No doubt, despite his personal generosity, Francis of Assisi, like many in our society, took his privilege for granted as God-given. Only later did Francis let go of his social and economic privilege so he could live in solidarity with all creation—rich and poor, human and nonhuman. I have come to recognize that privilege can insulate as well as isolate. Despite our relative wealth and comfort, the realities of privilege can spiritually harm both the privileged and the marginalized, whose poverty is often the shadow side of our abundance. We who are privileged can gain the world and lose our souls. Our sense of entitlement and alienation from those who struggle contracts our spirits and renders us oblivious to the voice of God speaking through our human and nonhuman neighbors. We fail to realize that many of our greatest achievements are the result of advantages we neither deserved or earned just as many persons’ poverty and failure come are the result of factors beyond their control. Initiative and hard work matter, but achievement is shaped by what we’ve been given, not just what we’ve earned. Tragically, the poverty of others is often connected to our own economic wellbeing.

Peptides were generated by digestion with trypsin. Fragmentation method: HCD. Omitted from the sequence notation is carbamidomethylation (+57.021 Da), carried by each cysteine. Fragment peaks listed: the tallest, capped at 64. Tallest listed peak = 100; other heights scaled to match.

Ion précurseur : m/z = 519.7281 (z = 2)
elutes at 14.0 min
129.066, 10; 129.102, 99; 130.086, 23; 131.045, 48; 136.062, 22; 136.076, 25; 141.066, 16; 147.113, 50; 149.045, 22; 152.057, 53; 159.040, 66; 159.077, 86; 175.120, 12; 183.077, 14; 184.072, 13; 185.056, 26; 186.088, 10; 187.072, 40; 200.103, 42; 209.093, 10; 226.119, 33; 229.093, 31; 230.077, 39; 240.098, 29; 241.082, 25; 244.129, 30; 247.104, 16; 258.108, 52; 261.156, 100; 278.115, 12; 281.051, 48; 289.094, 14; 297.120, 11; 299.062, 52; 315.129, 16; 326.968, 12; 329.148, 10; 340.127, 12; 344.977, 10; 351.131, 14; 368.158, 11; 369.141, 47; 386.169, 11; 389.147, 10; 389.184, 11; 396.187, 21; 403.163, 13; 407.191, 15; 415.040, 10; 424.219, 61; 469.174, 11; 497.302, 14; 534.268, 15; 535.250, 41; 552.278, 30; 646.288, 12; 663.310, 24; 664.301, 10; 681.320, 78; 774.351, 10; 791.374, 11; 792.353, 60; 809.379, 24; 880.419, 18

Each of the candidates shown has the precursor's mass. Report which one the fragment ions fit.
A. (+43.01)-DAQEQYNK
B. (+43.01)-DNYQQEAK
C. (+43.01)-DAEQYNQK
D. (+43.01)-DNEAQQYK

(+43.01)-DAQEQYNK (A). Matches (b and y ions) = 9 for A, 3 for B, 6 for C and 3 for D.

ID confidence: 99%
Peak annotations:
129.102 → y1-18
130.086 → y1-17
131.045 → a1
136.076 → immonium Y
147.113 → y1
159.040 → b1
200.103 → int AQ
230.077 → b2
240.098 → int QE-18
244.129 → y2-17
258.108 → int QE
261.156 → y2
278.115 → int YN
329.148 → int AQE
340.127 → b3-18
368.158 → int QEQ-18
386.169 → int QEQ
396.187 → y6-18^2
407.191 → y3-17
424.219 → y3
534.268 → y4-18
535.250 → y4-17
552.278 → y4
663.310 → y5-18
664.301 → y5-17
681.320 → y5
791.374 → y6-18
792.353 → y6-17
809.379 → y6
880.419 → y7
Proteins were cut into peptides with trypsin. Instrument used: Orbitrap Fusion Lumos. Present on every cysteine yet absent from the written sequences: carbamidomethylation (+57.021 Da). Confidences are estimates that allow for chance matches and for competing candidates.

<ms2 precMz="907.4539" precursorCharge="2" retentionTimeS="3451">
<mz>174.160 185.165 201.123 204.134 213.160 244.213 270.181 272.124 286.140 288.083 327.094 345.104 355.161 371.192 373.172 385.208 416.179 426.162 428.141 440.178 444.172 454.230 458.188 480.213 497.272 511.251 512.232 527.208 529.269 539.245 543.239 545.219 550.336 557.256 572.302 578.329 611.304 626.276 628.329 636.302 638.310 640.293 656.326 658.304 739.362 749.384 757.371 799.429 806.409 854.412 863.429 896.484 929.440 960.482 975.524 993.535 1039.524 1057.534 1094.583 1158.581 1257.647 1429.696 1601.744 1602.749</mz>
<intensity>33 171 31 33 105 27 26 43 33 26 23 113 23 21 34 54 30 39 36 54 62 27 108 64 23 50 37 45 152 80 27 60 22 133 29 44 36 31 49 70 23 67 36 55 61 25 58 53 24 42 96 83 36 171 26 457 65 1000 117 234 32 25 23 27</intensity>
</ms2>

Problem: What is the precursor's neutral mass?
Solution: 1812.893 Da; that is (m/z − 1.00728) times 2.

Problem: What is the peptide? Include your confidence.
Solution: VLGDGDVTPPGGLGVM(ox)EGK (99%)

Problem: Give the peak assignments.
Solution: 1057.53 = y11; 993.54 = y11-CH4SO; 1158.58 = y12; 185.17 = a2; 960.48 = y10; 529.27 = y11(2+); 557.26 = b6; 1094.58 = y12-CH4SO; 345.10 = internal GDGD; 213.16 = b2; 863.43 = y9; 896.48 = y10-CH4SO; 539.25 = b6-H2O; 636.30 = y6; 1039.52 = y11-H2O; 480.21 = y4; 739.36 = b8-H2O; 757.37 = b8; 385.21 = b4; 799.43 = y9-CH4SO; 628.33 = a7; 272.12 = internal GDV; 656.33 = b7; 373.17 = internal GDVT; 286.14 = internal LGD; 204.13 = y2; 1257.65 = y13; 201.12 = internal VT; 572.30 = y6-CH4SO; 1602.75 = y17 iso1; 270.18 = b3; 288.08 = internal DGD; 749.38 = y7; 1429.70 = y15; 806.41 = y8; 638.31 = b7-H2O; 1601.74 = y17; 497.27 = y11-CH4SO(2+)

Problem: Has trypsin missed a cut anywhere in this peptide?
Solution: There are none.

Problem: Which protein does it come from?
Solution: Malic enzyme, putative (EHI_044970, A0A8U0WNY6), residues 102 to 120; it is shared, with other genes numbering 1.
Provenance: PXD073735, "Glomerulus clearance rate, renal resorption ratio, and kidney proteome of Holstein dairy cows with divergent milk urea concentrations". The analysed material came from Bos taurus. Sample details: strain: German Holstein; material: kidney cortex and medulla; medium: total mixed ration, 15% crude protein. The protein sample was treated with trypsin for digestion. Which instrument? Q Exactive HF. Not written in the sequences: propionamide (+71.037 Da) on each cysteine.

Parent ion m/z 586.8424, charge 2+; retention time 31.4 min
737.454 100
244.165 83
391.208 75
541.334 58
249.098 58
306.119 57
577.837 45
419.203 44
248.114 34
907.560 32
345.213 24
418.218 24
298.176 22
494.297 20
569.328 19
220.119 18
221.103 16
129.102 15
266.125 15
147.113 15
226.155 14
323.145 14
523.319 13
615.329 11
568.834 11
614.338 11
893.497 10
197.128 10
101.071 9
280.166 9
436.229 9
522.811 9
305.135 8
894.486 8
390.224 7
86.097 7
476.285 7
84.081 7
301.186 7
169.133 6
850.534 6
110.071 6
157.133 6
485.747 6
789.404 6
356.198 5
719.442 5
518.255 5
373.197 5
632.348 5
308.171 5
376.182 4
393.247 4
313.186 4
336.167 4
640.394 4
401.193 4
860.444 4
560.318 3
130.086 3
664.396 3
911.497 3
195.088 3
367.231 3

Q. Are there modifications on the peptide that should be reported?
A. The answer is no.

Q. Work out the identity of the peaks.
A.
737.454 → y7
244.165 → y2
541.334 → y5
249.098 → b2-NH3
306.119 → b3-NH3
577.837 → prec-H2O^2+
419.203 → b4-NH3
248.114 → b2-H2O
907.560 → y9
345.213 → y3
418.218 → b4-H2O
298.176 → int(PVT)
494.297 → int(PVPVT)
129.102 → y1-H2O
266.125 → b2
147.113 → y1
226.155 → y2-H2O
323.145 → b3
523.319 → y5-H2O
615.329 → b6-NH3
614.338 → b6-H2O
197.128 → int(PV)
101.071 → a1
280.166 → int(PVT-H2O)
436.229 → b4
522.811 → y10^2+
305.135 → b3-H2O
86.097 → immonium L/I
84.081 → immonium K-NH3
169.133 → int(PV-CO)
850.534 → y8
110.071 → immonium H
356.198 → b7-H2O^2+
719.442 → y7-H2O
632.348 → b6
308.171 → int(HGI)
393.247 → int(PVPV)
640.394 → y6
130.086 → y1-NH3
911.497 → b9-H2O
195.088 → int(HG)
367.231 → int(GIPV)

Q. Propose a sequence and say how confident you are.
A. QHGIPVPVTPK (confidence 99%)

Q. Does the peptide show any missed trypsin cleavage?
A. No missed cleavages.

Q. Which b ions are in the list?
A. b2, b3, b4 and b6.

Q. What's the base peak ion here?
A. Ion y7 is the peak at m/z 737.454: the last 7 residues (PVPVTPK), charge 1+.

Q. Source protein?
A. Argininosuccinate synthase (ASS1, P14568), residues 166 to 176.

—from the book Walking with Francis of Assisi: From Privilege to Activism
by Bruce Epperly